No problem. The medical world needs you. Health Informatics is a growing profession providing doctors, nurses, patients, administrators and more the benefits of Big Data. It’s taking the old country doctor and injecting him with 30ccs of data management.
The Health Informatics professional collects and digitizes medical information including patient health records, prescription data, and clinical research. Using data mining, simulation software, and other such geeky pastimes, this then can produce important policy data that can streamline the health process, reduce costs for hospitals and patients alike, warn of potential health crises before they become critical, and even lead to new forms of treatment. So if you want to work in the health field but can’t stomach sick people, this is the way to go.
#4 Doctor Nurse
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Okay, so you’re not sure if you want to be a doctor or a nurse. On the one hand, doctors get to call the shots, make the decisions that save lives, and wear a really cool stethoscope. Nurses, on the other hand, deal with the patients in a far more direct way, do the real work, and get to wear really comfy clothes all the time.
Why not break the rules and become both? With the increasing need for an ever shrinking number of doctors to go into increasingly needed specialties, many nurses are taking the step into taking on some of the roles that used to belong to Ph.Ds. In recognition of this the medical field has been increasingly interested in having LPNs trade up for a Doctor of Nursing Practice degree.
Doctors of Nursing Practice are basically the old fashioned family doctor combined with the modern knowledge and skills of today’s practicing nurse. Unlike an LPN, a DNP is able to operate independently, diagnosing and treating common ailments, writing prescriptions, creating long term care programs, and generally letting the doctors go off to become left-thumb-joint-painologists. So if you’re at a fork in the road and just can’t figure out which way to take, split the difference. Go bushwhacking between them and forge your own path.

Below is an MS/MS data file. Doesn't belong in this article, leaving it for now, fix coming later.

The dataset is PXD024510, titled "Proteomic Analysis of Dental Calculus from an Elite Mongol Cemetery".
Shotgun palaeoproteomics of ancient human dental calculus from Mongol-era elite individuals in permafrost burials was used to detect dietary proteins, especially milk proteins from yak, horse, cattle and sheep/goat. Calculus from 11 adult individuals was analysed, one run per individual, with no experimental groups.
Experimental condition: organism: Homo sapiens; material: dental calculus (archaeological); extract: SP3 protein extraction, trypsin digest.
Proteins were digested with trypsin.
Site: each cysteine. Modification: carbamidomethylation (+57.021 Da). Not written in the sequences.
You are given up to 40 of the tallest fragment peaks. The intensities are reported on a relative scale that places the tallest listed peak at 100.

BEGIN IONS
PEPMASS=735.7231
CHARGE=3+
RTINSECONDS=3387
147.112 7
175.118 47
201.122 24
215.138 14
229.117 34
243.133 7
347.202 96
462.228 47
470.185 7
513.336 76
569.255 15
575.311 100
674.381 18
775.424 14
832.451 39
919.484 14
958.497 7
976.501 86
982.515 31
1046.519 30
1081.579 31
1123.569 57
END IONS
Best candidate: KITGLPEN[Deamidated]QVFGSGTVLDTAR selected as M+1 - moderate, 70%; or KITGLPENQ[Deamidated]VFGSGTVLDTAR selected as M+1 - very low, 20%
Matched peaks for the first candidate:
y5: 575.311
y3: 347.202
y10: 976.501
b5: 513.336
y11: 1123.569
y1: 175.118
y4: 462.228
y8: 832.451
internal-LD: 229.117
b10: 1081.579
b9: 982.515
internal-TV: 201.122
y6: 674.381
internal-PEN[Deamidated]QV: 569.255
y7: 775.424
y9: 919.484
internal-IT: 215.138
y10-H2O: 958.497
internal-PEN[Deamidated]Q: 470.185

I imagine there are a few of you who think the ideal job is one where you can work in your grubbiest pair of jeans while wallowing on the couch. Hey, who wouldn’t? At least, as long as it didn’t involve licking envelopes all day. This isn’t quite that job, but the medical field actually can allow you to come close to that couch while doing something far more interesting through Telemedicine.
Health care professionals engaged in telemedicine use modern medical equipment remotely to be able to diagnose and even treat people from a distance. While this sounds like a mad, mad, whacky scheme, there’s a real medical reason for this to exist. The shortage in trained healthcare professionals is hitting small town and rural America far harder than the cities.
Telemedicine is helping to ensure that rural America still has access to the healthcare that it needs. Rather than having to pack up and drive several hours to reach an appointment with a specialist, a small town clinic with the right equipment can bring the specialist to the patient through remote systems. So if you’re already a health care professional wanting to serve remote communities but you like the big city lifestyle, steer your path on down the information superhighway and telecommute.
So the path is clear. If you don’t like the beaten one, but want to get into the medical profession, you can. Take the road less travelled, beat the bushes to carve out a new course, or split the difference. You have options, you just need to take them.